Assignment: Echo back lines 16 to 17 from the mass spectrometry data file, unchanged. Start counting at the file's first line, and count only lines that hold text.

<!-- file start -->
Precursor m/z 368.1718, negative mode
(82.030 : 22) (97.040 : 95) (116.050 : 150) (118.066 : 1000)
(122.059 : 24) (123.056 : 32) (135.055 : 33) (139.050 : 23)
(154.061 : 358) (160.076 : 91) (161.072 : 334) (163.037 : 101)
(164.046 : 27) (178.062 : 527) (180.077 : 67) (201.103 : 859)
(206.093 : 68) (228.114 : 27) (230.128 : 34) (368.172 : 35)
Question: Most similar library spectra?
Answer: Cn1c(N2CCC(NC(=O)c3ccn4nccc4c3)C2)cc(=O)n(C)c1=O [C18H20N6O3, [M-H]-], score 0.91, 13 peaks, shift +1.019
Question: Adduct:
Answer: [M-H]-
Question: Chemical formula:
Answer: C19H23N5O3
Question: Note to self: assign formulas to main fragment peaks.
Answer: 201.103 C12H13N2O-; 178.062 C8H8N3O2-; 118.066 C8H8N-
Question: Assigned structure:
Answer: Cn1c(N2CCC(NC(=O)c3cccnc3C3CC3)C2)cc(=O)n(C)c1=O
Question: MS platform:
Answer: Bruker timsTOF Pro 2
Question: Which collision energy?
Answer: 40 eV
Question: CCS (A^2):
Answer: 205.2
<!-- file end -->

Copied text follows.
Answer: Cn1c(N2CCC(NC(=O)c3cccnc3C3CC3)C2)cc(=O)n(C)c1=O
Question: MS platform: